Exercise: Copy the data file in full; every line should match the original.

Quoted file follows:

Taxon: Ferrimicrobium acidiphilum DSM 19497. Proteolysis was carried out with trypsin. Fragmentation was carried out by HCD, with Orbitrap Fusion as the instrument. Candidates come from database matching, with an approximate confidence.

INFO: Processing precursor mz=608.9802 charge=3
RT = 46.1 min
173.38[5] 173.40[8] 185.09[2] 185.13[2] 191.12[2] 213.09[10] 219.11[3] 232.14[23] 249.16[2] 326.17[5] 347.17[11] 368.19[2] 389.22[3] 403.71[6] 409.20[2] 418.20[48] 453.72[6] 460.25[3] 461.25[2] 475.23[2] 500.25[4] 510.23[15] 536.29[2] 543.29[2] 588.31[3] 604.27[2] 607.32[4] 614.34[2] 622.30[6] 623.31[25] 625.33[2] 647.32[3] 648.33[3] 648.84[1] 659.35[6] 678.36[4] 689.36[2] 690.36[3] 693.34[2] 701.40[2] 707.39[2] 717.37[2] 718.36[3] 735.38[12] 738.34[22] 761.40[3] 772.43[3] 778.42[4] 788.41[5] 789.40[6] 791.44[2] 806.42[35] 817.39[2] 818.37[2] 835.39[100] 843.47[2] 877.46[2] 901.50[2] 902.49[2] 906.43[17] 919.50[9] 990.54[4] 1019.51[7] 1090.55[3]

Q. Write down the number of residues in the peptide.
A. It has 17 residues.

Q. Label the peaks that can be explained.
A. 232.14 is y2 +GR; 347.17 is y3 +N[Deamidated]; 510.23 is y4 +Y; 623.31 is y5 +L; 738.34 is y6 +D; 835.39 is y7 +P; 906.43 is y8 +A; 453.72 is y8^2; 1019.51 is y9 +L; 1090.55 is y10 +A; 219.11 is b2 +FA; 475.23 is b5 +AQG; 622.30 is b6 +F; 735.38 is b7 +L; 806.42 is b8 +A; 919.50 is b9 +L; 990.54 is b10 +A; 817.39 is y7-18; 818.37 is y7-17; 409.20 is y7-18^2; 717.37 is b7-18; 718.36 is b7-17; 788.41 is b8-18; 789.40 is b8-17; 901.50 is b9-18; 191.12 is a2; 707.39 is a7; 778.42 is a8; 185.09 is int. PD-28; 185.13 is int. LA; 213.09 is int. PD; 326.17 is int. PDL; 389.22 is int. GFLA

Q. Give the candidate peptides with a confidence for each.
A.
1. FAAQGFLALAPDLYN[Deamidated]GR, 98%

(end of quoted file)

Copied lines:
Taxon: Ferrimicrobium acidiphilum DSM 19497. Proteolysis was carried out with trypsin. Fragmentation was carried out by HCD, with Orbitrap Fusion as the instrument. Candidates come from database matching, with an approximate confidence.

INFO: Processing precursor mz=608.9802 charge=3
RT = 46.1 min
173.38[5] 173.40[8] 185.09[2] 185.13[2] 191.12[2] 213.09[10] 219.11[3] 232.14[23] 249.16[2] 326.17[5] 347.17[11] 368.19[2] 389.22[3] 403.71[6] 409.20[2] 418.20[48] 453.72[6] 460.25[3] 461.25[2] 475.23[2] 500.25[4] 510.23[15] 536.29[2] 543.29[2] 588.31[3] 604.27[2] 607.32[4] 614.34[2] 622.30[6] 623.31[25] 625.33[2] 647.32[3] 648.33[3] 648.84[1] 659.35[6] 678.36[4] 689.36[2] 690.36[3] 693.34[2] 701.40[2] 707.39[2] 717.37[2] 718.36[3] 735.38[12] 738.34[22] 761.40[3] 772.43[3] 778.42[4] 788.41[5] 789.40[6] 791.44[2] 806.42[35] 817.39[2] 818.37[2] 835.39[100] 843.47[2] 877.46[2] 901.50[2] 902.49[2] 906.43[17] 919.50[9] 990.54[4] 1019.51[7] 1090.55[3]

Q. Write down the number of residues in the peptide.
A. It has 17 residues.

Q. Label the peaks that can be explained.
A. 232.14 is y2 +GR; 347.17 is y3 +N[Deamidated]; 510.23 is y4 +Y; 623.31 is y5 +L; 738.34 is y6 +D; 835.39 is y7 +P; 906.43 is y8 +A; 453.72 is y8^2; 1019.51 is y9 +L; 1090.55 is y10 +A; 219.11 is b2 +FA; 475.23 is b5 +AQG; 622.30 is b6 +F; 735.38 is b7 +L; 806.42 is b8 +A; 919.50 is b9 +L; 990.54 is b10 +A; 817.39 is y7-18; 818.37 is y7-17; 409.20 is y7-18^2; 717.37 is b7-18; 718.36 is b7-17; 788.41 is b8-18; 789.40 is b8-17; 901.50 is b9-18; 191.12 is a2; 707.39 is a7; 778.42 is a8; 185.09 is int. PD-28; 185.13 is int. LA; 213.09 is int. PD; 326.17 is int. PDL; 389.22 is int. GFLA

Q. Give the candidate peptides with a confidence for each.
A.
1. FAAQGFLALAPDLYN[Deamidated]GR, 98%